Innovations in Education for Pediatric Residents

Resuscitation Skills


Residents receive exposure to resuscitation skills and attain leadership skills that prepare them for emergency patient care situations. These include:

  • Monthly simulation center resuscitation training on high-fidelity manikins
  • Monthly unannounced “mock codes
  • NRP during orientation
  • PALS during orientation
  • Participation in Rapid Response Team



Residents participate in scheduled times within the Simulation Center to practice procedures such as venipuncture, lumbar puncture and bladder catheterization on high-fidelity manikins. Other opportunities include guided mentorship during the pediatric emergency department time at Johns Hopkins PED and also additional opportunities at St. Agnes community hospital.

Teaching Residents to be Teachers

  • An annual 1/2 day Teaching Retreat is held in June of each year for the upcoming PL-3 residents. The retreat is designed by the Chief Residents and Pediatric Program and Associate Program Director.
  • PL-3 residents who participate in the Harriet Lane Clinic acute care rotation are observed by a faculty member for their teaching and feedback given.
  • PL-2 residents who serve as supervisory residents at St. Agnes participate in an educational curriculum to enhance their ability to precept.
  • Inpatient ward attendings observe rounds led by the PL-3 residents on the general ward services and provide feedback concerning their leadership and teaching skills.

Death and Bereavement Seminar

This important activity has been a part of residency training at Johns Hopkins since 1995. The annual Cameron Kravitt Foundation Death and Bereavement Seminar is a one-day seminar for PL-1 residents. Residents work with standardized patients in scenarios involving sharing bad news. The day also includes discussion about autopsy, organ donation, spirituality, a parent panel and self-care.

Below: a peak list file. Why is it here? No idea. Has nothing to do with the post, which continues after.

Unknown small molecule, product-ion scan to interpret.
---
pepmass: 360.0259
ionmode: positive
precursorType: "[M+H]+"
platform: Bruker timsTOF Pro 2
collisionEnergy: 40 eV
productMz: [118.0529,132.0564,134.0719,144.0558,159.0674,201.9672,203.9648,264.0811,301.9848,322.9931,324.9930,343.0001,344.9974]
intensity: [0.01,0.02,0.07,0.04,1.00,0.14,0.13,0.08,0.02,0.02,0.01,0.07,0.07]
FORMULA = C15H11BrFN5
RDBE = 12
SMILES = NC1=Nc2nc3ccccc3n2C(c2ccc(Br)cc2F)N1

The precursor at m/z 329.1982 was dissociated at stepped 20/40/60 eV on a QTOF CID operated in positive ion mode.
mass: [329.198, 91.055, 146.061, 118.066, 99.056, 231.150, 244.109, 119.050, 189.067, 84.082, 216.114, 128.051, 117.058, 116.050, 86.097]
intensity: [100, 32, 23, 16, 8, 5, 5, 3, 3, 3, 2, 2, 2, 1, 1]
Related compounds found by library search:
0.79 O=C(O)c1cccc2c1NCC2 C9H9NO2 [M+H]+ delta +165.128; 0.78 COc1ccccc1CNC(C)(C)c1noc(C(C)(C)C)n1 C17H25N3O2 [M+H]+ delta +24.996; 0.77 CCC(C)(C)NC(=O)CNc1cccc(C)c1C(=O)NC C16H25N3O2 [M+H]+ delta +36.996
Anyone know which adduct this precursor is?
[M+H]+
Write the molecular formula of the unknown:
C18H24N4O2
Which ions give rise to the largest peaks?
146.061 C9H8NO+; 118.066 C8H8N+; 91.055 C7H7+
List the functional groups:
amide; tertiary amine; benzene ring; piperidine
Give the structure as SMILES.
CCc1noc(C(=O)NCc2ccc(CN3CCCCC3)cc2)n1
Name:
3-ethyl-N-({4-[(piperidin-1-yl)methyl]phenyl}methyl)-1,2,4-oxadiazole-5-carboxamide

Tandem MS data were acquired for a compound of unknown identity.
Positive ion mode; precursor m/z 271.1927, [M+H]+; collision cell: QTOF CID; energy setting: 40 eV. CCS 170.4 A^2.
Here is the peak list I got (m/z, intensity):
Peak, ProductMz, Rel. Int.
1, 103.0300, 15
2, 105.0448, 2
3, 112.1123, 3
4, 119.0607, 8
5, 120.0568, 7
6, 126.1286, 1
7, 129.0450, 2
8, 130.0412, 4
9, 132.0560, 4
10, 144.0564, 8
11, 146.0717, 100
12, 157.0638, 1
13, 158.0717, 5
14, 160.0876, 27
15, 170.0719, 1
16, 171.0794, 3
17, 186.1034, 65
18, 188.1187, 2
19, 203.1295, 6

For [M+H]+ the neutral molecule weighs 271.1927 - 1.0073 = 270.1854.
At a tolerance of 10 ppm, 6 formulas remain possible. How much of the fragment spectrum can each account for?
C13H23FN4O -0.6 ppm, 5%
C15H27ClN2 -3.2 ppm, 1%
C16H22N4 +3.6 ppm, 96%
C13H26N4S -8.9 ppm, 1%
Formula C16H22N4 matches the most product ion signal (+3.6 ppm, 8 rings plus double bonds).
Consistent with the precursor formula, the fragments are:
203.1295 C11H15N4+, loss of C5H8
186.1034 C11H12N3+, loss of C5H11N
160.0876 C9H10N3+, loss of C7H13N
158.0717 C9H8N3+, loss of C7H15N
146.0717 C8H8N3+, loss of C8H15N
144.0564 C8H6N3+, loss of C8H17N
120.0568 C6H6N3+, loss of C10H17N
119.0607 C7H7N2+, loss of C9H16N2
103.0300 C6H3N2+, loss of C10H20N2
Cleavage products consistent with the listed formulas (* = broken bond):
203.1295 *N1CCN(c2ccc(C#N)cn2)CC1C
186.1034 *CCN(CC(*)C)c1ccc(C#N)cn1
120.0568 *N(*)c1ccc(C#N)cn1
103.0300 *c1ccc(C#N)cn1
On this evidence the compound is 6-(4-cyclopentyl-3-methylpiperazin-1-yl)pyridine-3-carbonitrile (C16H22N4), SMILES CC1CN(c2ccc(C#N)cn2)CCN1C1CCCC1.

Structured Clinical Observations (SCOs)

These take place during the acute care rotation in the PL-1 year. An experienced faculty member observes a patient encounter and then gives guided feedback using evidence-based checklist. SCOs also are performed twice a year during the resident continuity experiences.

Mental Health Rotation

The Behavioral and Mental Health (BMH) Rotation is 2-4 weeks in length and is typically completed in the intern year in order to expose residents early on to behavioral and mental health assessment and management strategies they may encounter in their primary care practices in continuity clinic. The Division of Child & Adolescent Psychiatry provides on-site mental health services to patients and families in the Harriet Lane Primary Care Clinic (HLC) as well as on our dedicated inpatient child psychiatry ward and on inpatient general pediatrics through a consult liaison service, in which residents on the BMH rotation participate. The curriculum includes didactic, small group and one-on-one teaching with participating faculty and staff, as well as time spent in behavioral psychology clinics. The goal of the rotation is for residents to better understand the components of comprehensive mental health evaluations for children and their families, and to become familiar with different strategies for assessing mental health issues in children, adolescents and their parents. The rotation faculty strive to ensure that all residents recognize the impact of psychiatric dysfunction and distress on youth and families, and that they become familiar with clinic and community-based resources for children and families with mental health problems in order to integrate this into their own practice as general pediatricians.